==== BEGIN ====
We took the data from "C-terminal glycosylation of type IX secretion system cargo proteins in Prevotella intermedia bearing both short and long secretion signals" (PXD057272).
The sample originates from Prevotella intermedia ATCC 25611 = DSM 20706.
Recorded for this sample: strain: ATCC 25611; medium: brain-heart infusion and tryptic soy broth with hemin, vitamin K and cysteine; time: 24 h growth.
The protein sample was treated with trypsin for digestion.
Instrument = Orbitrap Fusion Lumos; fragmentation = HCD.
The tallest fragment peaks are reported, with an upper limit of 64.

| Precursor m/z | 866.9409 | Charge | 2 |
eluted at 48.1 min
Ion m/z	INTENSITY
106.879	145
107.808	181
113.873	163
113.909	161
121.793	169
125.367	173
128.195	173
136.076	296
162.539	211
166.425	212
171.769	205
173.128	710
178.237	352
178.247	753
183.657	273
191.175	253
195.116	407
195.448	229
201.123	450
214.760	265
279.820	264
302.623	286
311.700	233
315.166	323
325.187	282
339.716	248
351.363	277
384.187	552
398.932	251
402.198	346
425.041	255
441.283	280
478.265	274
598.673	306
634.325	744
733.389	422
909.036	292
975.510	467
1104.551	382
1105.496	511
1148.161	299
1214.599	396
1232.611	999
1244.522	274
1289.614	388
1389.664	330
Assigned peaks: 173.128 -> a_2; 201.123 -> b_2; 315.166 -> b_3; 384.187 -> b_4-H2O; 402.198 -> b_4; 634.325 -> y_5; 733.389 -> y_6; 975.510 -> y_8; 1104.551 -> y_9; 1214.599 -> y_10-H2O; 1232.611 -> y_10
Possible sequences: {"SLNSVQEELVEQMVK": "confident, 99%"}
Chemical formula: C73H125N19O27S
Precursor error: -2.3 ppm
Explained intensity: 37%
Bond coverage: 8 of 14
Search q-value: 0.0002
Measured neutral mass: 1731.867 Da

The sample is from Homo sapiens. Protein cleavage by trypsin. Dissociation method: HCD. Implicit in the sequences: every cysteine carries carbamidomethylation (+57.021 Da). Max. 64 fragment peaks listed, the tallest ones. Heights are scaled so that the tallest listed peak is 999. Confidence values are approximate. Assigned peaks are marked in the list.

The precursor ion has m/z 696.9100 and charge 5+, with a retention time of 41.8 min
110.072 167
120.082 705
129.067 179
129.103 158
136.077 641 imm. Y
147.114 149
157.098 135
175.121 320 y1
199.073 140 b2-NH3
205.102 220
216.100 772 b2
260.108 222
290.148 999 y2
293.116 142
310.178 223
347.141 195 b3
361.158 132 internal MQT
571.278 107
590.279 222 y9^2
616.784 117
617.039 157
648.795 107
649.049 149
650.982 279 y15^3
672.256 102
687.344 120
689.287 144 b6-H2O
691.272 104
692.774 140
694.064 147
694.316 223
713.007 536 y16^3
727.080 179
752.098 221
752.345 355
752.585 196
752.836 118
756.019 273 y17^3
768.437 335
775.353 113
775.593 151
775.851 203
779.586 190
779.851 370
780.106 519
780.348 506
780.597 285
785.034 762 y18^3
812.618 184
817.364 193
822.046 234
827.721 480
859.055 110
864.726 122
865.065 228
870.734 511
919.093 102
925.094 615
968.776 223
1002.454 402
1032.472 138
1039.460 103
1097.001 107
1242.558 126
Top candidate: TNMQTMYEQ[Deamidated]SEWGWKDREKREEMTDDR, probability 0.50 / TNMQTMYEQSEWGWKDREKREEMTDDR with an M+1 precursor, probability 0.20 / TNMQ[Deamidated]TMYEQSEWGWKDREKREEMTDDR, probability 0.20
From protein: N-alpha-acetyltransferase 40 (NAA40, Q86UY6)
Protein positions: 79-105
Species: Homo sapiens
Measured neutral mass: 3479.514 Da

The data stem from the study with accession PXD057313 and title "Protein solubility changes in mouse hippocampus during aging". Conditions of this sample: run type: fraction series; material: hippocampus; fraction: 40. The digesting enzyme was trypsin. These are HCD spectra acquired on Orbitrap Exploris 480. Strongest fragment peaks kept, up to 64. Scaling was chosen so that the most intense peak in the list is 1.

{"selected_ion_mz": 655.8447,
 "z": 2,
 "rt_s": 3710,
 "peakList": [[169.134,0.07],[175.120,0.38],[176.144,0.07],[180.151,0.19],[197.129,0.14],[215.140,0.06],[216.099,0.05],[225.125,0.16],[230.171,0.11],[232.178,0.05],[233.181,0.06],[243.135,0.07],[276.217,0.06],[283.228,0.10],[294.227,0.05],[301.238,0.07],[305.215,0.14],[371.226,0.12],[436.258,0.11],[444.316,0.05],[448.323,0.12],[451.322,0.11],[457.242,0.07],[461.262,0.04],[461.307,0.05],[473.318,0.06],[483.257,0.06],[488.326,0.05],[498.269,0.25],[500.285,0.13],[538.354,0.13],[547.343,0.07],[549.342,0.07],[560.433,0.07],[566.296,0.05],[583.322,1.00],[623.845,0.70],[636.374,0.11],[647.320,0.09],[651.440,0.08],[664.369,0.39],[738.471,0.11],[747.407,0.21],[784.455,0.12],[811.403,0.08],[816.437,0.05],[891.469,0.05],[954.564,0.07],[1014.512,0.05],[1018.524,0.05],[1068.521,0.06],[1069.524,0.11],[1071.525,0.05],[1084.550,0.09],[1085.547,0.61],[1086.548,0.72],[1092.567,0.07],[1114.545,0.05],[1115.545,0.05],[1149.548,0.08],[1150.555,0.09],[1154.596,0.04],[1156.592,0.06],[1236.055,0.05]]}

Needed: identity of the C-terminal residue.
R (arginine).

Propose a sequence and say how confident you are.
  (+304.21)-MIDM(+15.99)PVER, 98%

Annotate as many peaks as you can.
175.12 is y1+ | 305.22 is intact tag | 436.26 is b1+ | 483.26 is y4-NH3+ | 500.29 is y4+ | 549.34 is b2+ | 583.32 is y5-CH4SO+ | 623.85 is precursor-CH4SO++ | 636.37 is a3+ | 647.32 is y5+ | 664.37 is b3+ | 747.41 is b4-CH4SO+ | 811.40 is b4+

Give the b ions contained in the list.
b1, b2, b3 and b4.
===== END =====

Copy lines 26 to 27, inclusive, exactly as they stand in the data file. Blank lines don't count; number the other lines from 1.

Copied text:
195.116	407
195.448	229